Improve water use of citrus
By Johan Campher (Agronomist - Highveld / Lowveld Business Unit)
Agriculture is globally the largest consumer of water and 59% of fresh water in South Africa is used for agricultural purposes. Part of this fresh water is used to irrigate citrus and therefore the agricultural sector has a responsibility to use water more effectively.
Citrus Research International (CRI) launched a project to determine the actual water requirements of citrus for optimal production under different South African conditions. In short: how to use less water without negatively influencing fruit quality and yield. The results of the project can be used to develop a model for irrigation scheduling on citrus to improve water use efficiency (WUE). To do this, researchers needed the specific water use of different citrus varieties under different circumstances.
An important aspect of the project was the water that moves through the plant (transpiration process). Transpiration happens when plant stomata take up carbon dioxide (CO2) from the atmosphere and then release water (H2O) in gaseous form back into the atmosphere. For every CO2 molecule, 500 water molecules are released. Therefore 97% of absorbed water is lost. The amount of CO2 taken up by the plant plays an important role in the growth and yield of citrus. There is a strong correlation between the stomatal conductance and photosynthesis. The plant has strict control over transpiration through the stomata.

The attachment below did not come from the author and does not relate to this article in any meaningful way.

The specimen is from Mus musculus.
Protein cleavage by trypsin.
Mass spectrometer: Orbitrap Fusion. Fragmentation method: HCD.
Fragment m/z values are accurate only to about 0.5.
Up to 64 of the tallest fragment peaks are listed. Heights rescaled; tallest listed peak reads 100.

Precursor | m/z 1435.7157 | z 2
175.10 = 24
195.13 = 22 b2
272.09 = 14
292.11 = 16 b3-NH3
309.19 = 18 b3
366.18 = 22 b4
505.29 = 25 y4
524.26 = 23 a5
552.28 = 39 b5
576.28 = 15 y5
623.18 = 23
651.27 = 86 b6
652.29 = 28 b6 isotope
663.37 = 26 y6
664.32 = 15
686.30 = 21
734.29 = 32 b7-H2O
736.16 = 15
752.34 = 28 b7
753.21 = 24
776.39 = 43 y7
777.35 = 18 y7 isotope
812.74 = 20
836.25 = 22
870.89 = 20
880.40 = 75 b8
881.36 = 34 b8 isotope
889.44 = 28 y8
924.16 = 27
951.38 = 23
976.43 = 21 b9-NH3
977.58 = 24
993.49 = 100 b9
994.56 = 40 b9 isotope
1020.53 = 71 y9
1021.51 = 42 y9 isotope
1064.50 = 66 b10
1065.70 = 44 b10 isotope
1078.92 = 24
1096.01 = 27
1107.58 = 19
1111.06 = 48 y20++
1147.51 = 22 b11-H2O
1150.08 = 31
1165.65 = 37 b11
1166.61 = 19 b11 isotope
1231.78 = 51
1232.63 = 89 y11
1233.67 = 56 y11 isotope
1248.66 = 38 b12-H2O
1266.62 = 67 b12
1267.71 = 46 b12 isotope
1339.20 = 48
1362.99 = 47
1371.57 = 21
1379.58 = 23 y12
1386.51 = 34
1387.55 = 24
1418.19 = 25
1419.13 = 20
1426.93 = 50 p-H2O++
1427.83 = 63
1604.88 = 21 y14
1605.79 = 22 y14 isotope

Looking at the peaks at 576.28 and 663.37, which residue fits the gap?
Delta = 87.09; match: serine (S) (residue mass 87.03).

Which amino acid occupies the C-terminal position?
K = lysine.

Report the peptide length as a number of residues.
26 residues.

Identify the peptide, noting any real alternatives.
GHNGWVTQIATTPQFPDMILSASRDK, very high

The project measured transpiration through the sap flow to determine how much water is transpired by a citrus plant during the year. Readings were taken on four different farms throughout the country. The climatic factors of every farm differed and different citrus varieties were used:
- Groblersdal – Delta Valencia;
- Groblersdal – Bahianinha Navel;
- Citrusdal – Rustenburg Navel; and
- Malelane – Midknight Valencia.
The transpiration rate, measured in mm per day, did not differ much. It did indeed vary to a degree as the plant requirements changed and according to different growth stages. However, a maximum transpiration rate was reached. The following readings were taken from the different farms that formed part of the project:
|Summer||2.27 mm/day||1.86 mm/day||2.02 mm/day|
|Autumn||1.72 mm/day||1.41 mm/day||1.41 mm/day|
|Winter||1.15 mm/day||0.95 mm/day||0.95 mm/day|
|Sping||1.18 mm/day||1.85 mm/day||1.85 mm/day|
It was concluded that the water use of citrus, subject to the fact that soil moisture is unlimited, is not controlled solely by pressure from environmental factors, but also by internal resistance of water movement in the plant. The pressure from environmental factors and the internal resistance of the water movement in the plant causes a limitation in the amount of water a citrus plant can transpire on a warm day. Water stress is caused by:
- the inability of the soil to supply sufficient moisture to the plant; or
- high evaporation rates.
As the change in transpiration in the plant does not vary by much, applying water on a warm, dry day will not necessarily increase transpiration, but can possibly even have the opposite reaction. Therefore it is important to schedule irrigation to maintain soil moisture status at field capacity.